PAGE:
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Income, Budgeting, & Debt

7 Reasons to Avoid the Debt Options of Consolidation or Settlement

“Save money, reduce your debt, all with one easy payment.”  We’ve all gotten those letters.  SO MANY LETTERS.  And they are very appealing!  Who wouldn’t want to ease all of their financial difficulties in one fell swoop (or “swell foop,” as my dad used to say)?  The purveyors of debt options such as consolidation and settlement definitely know how to work their intended audience.

Are you getting bombarded with solicitations for debt options like consolidation or settlement? While they might be tempting, they are not all that they seem. Find out why before you sign on the dotted line.In case you are not familiar with the terms, debt consolidation is when you get a loan to pay off all of your debts and then are only paying to one lender instead of several.  Debt settlement is when you contract with an agent to negotiate with all your creditors to reduce the balance of your debt.  That agent then handles all of your payments for you.

They both promise wonderful things.  And I’ve read the letters, and I’ve even picked up the phone and almost made a call, because it sounded like something I really should try.  But the hard truth is that there are significant problems with these debt options, and so The Man and I have decided we will never use them.  Let me tell you why.

Problems with the Debt Options of Consolidation and Settlement

1) The monthly payment may be less, but the overall time is usually longer.  Just do a quick check of what they’re offering.  You’ll be saving money each month in the short term, but over time you’ll still be paying interest long after you would have had the whole thing paid off if you had just stuck with taking care of it yourself.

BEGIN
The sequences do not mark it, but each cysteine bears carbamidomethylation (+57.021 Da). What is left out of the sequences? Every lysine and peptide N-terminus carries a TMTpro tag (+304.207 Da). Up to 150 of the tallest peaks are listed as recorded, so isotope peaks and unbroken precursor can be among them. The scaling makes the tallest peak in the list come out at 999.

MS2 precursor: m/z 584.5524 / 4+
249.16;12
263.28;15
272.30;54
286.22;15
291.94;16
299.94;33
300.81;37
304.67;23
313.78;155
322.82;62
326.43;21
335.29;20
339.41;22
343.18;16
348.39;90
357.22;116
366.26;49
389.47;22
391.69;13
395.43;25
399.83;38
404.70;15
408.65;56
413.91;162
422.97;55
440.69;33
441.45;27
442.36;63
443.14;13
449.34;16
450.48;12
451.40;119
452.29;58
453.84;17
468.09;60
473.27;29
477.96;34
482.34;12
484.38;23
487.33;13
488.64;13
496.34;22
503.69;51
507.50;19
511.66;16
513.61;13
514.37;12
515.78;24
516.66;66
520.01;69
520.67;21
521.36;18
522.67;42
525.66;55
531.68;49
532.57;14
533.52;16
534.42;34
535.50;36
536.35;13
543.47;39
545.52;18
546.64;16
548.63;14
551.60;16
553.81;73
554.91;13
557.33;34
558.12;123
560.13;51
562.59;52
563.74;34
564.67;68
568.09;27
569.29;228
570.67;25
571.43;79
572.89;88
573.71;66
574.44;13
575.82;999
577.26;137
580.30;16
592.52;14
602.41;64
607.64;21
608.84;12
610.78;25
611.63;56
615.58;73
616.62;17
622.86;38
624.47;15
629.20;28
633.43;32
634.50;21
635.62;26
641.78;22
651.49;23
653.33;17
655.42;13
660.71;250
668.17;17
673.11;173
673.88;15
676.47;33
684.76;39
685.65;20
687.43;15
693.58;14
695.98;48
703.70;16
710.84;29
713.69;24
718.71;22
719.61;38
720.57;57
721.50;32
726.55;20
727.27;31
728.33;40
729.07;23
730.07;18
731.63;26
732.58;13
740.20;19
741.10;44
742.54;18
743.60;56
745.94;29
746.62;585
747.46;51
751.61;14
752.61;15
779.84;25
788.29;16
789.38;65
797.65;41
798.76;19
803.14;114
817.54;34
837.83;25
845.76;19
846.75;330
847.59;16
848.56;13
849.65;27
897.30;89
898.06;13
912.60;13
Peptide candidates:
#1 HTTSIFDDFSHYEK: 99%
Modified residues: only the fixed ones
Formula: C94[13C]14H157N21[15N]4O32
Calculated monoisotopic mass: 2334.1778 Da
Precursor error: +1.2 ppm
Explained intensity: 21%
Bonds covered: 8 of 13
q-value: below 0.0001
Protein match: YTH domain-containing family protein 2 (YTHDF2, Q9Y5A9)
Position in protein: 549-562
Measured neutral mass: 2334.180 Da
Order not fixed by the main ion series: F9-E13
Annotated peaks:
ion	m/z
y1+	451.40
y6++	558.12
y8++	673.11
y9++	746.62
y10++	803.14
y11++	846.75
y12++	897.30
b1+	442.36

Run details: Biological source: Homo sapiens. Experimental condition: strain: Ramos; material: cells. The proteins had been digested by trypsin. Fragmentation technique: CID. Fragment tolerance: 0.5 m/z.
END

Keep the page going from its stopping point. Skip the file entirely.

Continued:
And for me personally, I actually want that larger payment now.  I want it to HURT and hurt BAD, so I won’t be foolish enough to keep doing this stupid thing called credit card debt.

2) The interest rate isn’t really that good, especially over the long haul.  I can do better playing balance transfer roulette.  That’s when I get one card down low enough that I can transfer part of another card’s balance onto it and get a deal of an interest rate for awhile.  When the promotional interest rate expires, then I transfer that balance onto a different card — lather, rinse, repeat.  It’s not ideal, but it can help keep interest from accruing so fast, which means that more of your payment is going to pay down the balance.

I can REALLY do better than their supposedly great rate by busting my buns to get it all paid off as quickly as possible.  Just sayin’.

3) These debt options don’t solve the root problem, only the surface difficulty.  Too often when things are made easier, we jump right back into using the credit cards and end up worse than before, because now we have this “one easy payment” AND all the credit cards are maxed out again.  This happens a whopping 78% of the time, actually.1  That’s because the spending habits that caused the problem in the first place have not been dealt with.

4) Despite claims to the contrary from the debt help companies, debt consolidation does not look good on a credit report.  Your creditors will show that your payments are being made by a third party, which is a red flag to anyone looking at your credit report.2  If you have been missing payments already, then obviously making regular ones through debt consolidation will help your credit score in the short term.  But once that initial adjustment is over, you’ll still be considered a poor risk because you were unable to handle things on your own.

5) In the case of debt settlement, it’s an integrity issue for us.  That “negotiated” lower balance means we are not paying everything we owe.  This, to us, is failing to fulfill our side of a contract.

When we put those charges on the credit card, we made an agreement with the credit card company that we would pay them back.  Negotiating a lower balance means we are NOT doing what we agreed to do.  That does not sit well with us; we can’t in good conscience go back on that commitment.